More pets died on Delta than any other airline

More pets died on Delta Air Lines than on any other carrier last year, according to data released by the federal government.

Out of 35 pets that died on airlines last year, 19 died on Delta flights. That's up from 16 the previous year.

Delta said it carries more pets than many other airlines, in part because of its broad route network. The number of pets that are injured or die on the airline is less than 0.2 percent of pets carried, Delta said.

Many carriers such as AirTran and Southwest don't carry pets as checked baggage in the cargo hold. Some pets also are transported in the cabin as carry-ons, but the deaths were all in the hold.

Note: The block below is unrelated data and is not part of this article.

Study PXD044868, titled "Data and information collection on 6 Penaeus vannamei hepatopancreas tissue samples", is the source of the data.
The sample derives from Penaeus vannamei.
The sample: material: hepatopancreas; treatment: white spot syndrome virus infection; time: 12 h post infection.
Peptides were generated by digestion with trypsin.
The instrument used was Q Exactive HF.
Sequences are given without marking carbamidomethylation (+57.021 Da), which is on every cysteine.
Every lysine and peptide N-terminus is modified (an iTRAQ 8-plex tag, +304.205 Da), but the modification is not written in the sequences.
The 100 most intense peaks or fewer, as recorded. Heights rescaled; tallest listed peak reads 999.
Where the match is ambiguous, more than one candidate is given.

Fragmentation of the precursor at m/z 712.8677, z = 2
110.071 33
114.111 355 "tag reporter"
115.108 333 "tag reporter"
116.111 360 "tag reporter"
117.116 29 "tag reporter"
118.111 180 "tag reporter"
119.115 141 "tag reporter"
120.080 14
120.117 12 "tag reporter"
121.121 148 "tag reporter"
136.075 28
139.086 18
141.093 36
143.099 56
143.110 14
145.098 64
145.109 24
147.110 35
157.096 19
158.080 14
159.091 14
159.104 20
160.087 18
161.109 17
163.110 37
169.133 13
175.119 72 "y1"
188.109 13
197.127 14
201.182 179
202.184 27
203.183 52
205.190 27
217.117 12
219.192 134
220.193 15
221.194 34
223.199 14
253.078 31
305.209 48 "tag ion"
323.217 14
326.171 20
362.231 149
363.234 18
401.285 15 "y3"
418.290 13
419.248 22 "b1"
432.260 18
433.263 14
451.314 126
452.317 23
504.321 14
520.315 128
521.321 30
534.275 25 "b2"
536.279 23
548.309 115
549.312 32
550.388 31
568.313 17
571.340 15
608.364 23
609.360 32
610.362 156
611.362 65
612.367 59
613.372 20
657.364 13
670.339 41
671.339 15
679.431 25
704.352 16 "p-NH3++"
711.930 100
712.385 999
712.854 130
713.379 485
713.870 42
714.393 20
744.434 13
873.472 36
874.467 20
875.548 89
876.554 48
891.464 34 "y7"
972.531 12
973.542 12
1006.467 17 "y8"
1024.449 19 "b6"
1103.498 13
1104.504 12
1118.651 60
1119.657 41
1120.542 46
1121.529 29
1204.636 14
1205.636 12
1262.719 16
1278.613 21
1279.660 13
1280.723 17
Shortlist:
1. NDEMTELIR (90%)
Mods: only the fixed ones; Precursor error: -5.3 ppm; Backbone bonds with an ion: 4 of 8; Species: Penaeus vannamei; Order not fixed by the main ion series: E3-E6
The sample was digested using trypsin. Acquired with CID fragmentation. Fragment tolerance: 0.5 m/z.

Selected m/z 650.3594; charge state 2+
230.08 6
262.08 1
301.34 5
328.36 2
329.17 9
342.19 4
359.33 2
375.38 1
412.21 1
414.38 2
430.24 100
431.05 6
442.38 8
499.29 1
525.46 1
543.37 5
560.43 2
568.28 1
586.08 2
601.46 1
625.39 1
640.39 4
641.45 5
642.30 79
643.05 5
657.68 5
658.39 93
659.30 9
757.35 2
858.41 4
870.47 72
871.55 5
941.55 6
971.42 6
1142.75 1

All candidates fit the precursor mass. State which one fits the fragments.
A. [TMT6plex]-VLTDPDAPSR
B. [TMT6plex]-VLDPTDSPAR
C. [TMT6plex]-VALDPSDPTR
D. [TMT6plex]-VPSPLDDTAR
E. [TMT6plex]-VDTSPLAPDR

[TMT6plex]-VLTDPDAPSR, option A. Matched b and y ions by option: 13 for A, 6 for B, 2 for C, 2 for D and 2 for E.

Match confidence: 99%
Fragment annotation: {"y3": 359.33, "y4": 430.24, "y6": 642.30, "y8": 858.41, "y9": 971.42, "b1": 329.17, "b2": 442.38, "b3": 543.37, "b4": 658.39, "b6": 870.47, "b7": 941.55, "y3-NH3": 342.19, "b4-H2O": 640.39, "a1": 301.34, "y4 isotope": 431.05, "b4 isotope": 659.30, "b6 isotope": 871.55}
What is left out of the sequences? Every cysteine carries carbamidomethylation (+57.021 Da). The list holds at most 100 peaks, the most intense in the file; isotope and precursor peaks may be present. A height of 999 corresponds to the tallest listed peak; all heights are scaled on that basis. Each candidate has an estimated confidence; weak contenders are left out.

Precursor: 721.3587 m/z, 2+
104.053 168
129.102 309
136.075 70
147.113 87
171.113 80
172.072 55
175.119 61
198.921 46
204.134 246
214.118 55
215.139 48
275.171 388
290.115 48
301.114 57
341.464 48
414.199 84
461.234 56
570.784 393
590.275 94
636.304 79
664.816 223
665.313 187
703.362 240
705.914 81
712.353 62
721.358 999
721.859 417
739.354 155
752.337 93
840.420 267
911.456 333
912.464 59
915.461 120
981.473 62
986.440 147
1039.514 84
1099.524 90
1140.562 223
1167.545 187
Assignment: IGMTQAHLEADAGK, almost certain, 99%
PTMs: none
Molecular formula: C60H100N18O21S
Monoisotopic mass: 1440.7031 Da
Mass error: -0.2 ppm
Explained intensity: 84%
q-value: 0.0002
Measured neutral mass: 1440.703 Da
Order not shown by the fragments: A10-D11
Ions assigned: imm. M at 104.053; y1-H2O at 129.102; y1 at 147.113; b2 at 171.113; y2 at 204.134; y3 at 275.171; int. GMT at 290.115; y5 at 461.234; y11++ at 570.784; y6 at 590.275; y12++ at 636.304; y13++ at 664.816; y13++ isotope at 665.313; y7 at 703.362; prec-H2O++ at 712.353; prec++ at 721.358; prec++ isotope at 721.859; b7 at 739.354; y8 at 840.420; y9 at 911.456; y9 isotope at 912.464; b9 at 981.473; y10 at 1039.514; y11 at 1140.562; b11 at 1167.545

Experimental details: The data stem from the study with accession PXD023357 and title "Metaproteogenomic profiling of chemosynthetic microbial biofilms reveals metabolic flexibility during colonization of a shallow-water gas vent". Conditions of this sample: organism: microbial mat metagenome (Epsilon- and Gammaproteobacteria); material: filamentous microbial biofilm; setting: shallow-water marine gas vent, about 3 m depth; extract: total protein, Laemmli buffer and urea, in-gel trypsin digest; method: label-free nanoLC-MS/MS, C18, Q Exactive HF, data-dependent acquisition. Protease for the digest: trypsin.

"The loss of any pet is unacceptable to us," Delta spokesman Anthony Black said. "We are working to improve the processes and procedures to ensure that every pet arrives safely at its destination."

One of Delta's latest changes came in December, when it stopped accepting snub-nosed dogs or cats as checked items. Delta already had banned American, English and French bulldogs from flying. That came after a sharp increase in the number of animals that ran into trouble on Delta flights, particularly bulldogs, which are susceptible to respiratory problems.

In most cases, pet deaths are not caused by mishandling but because the pets run into health issues in the cargo hold environment, Delta said. The Humane Society of the United States recommends not transporting pets by air "unless absolutely necessary" because of the risks.